Diabetes is a disease on the rise, affecting men, women, and children.
It may be surprising to some that in many cases eye doctors are the ones first detecting the disease.
Karen Fallo typically sees her eye doctor once a year for a routine exam.
This year that appointment proved to be especially valuable.
Fallo said, "I was having a little bit of a difficult time seeing."
The difficulty was due to diabetes.
Dr. Donald Higgins, Optometrist says, "Very often they will come in thinking, ‘Gee doc, my eyes, and my vision's blurry. I need a change of contacts or glasses,’ and they will leave with a referral to their internist."
Diabetes is something Dr. Higgins has a trained eye for spotting.
He commented, "We take advantage of the eye exam. Especially when we're looking inside the eye at the retina. We're going to be looking for any condition that may be associated with diabetes."
Fallo says, "In the early stages of diabetes like this I don not think you recognize it as a patient, that you have it."
The eyes are very vascular and diabetes develops with many vascular complications.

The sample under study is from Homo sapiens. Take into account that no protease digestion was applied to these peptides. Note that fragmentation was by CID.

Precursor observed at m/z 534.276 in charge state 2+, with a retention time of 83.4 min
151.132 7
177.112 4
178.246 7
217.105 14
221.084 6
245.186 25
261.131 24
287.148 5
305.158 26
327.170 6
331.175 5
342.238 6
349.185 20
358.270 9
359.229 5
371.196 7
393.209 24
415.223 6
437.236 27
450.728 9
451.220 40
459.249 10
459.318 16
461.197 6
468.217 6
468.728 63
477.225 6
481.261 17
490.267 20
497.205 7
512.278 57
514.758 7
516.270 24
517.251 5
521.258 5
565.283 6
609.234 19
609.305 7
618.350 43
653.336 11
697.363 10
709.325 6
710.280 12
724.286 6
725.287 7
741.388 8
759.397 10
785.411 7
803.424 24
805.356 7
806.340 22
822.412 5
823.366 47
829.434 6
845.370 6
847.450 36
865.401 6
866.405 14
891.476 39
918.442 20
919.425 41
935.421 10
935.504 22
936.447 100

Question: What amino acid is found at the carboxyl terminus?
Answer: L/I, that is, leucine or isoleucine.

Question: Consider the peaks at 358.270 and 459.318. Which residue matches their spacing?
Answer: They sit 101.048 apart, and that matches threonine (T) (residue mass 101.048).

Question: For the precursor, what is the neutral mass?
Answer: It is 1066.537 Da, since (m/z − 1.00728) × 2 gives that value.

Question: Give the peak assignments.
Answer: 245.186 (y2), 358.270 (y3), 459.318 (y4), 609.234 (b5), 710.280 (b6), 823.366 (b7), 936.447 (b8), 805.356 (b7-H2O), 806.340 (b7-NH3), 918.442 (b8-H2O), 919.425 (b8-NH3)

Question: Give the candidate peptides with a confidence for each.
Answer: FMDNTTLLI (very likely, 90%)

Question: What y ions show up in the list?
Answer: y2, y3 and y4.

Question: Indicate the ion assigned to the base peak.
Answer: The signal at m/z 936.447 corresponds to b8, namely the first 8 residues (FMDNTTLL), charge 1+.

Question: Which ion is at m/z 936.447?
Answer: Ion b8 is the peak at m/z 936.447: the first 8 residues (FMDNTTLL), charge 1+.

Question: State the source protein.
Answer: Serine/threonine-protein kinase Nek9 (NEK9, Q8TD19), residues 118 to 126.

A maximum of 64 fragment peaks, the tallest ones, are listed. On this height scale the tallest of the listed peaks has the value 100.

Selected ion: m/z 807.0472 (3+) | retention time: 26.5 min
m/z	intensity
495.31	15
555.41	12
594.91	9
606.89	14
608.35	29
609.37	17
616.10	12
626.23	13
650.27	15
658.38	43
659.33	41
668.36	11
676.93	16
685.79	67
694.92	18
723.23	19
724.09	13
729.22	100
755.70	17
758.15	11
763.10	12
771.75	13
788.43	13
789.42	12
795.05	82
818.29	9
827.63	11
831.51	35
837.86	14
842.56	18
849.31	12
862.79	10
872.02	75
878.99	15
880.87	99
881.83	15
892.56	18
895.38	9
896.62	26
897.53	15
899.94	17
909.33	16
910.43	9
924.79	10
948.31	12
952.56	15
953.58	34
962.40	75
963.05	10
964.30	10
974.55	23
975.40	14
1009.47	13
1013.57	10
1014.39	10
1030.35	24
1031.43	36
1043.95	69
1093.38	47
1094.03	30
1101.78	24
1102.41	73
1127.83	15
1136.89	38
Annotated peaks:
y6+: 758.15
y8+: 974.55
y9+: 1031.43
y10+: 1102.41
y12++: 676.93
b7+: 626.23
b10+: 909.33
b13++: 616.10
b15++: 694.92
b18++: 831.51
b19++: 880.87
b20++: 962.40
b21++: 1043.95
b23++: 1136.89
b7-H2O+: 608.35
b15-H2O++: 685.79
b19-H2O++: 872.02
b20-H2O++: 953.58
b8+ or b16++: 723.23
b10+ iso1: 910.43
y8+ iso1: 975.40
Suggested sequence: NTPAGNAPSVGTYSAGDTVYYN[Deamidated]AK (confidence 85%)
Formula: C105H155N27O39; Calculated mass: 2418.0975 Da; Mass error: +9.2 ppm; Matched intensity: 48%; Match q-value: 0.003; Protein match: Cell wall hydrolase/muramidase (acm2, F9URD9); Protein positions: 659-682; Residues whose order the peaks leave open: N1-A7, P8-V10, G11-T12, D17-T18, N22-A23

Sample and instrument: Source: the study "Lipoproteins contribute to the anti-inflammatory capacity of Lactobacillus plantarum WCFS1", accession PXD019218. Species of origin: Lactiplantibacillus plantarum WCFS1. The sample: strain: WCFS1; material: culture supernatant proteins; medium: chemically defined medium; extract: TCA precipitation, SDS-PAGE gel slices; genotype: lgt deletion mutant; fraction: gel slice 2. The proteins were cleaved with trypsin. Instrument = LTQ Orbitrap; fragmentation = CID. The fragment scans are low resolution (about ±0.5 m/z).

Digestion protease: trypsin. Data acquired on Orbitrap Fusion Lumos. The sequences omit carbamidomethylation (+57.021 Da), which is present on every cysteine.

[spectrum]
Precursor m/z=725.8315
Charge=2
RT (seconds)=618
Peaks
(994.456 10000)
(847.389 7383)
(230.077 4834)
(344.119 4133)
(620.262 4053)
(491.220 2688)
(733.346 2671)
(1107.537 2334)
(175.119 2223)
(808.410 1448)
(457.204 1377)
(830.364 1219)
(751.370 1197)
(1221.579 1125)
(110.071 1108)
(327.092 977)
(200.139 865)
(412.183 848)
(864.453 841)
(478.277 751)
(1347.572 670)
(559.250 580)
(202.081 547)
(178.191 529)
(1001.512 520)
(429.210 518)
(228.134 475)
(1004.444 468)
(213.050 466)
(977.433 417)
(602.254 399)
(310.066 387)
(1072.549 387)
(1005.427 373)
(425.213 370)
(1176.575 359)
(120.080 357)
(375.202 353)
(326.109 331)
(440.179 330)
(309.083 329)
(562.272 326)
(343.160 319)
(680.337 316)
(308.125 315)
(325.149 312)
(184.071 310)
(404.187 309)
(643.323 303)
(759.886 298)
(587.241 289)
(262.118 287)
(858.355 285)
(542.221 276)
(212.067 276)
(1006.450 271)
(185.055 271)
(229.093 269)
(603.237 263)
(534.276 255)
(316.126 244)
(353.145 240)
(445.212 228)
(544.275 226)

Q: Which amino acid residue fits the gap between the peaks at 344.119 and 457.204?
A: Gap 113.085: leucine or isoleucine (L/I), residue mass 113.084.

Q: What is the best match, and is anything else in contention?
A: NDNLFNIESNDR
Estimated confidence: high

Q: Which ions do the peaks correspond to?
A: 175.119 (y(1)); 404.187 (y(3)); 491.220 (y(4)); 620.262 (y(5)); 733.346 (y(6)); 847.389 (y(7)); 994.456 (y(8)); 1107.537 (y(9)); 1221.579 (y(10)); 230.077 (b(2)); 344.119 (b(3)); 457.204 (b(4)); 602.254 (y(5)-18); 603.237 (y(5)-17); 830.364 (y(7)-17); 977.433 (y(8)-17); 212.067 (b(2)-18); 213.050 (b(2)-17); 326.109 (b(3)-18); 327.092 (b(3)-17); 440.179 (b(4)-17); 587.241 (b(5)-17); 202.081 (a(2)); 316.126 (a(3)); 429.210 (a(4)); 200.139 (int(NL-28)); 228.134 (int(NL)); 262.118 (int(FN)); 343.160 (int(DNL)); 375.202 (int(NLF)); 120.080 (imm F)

In the eye, indicators are tiny hemorrhages or aneurysms.
Doctor Higgins says eye doctors have a particular advantage detecting problems early because they can peer inside the body.
Advances in technology also help optometrists give a more precise diagnosis.
Dr. Higgins said, "I will pick up a patient who was unaware of their condition 25, sometimes 30, 40 times a year."
In Karen's case, she is just thankful she kept her annual appointment.
She said, "It is a very precious commodity to have your eyesight and I think it gives you an awareness knowing that you have to take care of your body."
According to the CDC from 1980 through 2004, the number of Americans with diabetes more than doubled from 5.8 million to 14.7 million.